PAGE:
3DS – A Broken Business Model

I don’t usually comment on business-related news, but this article is completely wrong in more ways than one.

The problem isn’t so much that the 3DS won’t be a unique gaming experience, it’s that the device, and with it, the gaming experience, is built around an antiquated business model popularized over 20 years ago by Nintendo and the Gameboy. With the Gameboy, Nintendo created a model centered around the release of a new generation of hardware every five years or so and by the sales of expensive software titles over the life of the device.

I guess the author of this article missed the fact that the Nintendo DS is the top-selling handheld console of all time, with some 128.89 million units sold (see the financial highlights PDF). The net loss reported last quarter has nothing to do with an “antiquated business model” – it’s simply an indicator that the DS is reaching the end of its lifespan, something that is quite natural in the console industry. It’s a perfect time to launch a new product like the 3DS which, judging by the response at this year’s E3, will be phenomenally successful.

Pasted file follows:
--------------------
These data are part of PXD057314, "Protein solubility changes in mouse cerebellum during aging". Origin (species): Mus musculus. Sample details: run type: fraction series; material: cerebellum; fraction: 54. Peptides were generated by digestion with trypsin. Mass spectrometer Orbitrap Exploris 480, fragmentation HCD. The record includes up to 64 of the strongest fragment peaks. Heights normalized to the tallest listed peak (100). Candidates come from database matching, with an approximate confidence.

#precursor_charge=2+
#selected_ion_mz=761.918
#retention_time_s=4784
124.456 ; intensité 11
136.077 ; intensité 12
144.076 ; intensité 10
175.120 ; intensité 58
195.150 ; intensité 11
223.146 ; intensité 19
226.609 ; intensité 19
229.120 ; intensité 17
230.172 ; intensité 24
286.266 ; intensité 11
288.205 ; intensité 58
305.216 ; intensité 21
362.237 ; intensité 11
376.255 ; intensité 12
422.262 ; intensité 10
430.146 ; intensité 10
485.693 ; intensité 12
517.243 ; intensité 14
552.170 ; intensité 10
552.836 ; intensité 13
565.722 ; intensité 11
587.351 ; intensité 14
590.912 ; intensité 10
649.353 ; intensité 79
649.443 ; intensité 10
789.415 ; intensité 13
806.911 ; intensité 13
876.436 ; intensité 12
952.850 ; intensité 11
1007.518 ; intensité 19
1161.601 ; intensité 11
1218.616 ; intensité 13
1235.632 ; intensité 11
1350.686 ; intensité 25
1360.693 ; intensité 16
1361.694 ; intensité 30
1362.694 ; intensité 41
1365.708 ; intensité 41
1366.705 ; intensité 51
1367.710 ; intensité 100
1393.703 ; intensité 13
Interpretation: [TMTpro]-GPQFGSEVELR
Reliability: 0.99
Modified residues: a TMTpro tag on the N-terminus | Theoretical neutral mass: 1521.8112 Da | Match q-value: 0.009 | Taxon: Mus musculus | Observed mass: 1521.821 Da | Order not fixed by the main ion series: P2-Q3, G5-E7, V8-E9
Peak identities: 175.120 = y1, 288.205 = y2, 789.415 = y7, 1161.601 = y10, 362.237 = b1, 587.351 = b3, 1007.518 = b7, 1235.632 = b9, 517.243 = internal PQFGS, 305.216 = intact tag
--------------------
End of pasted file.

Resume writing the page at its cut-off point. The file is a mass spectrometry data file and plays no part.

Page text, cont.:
That model worked in the past, but not in today’s market. The app-store model has unleashed a wave of innovative new games (36 thousand at last count) from hungry developers looking to free themselves from the long, expensive and highly restricted development cycles associated with traditional console gaming. In comparison, Nintendo’s process is the mobile game software equivalent of the Soviet Union: too much control, artificially inflated prices, too little choice.

This choice quote is infinitely more absurd than the first one. Of the 36 thousand “innovative new games”, a minuscule percentage can actually be described as innovative. And while standard pricing ranging from $1 to $2 may be successful for some developers, to claim that DS and future 3DS games are doomed because of Nintendo’s business model would be a blatant lie.

I’m not even going to touch the “too little choice” argument.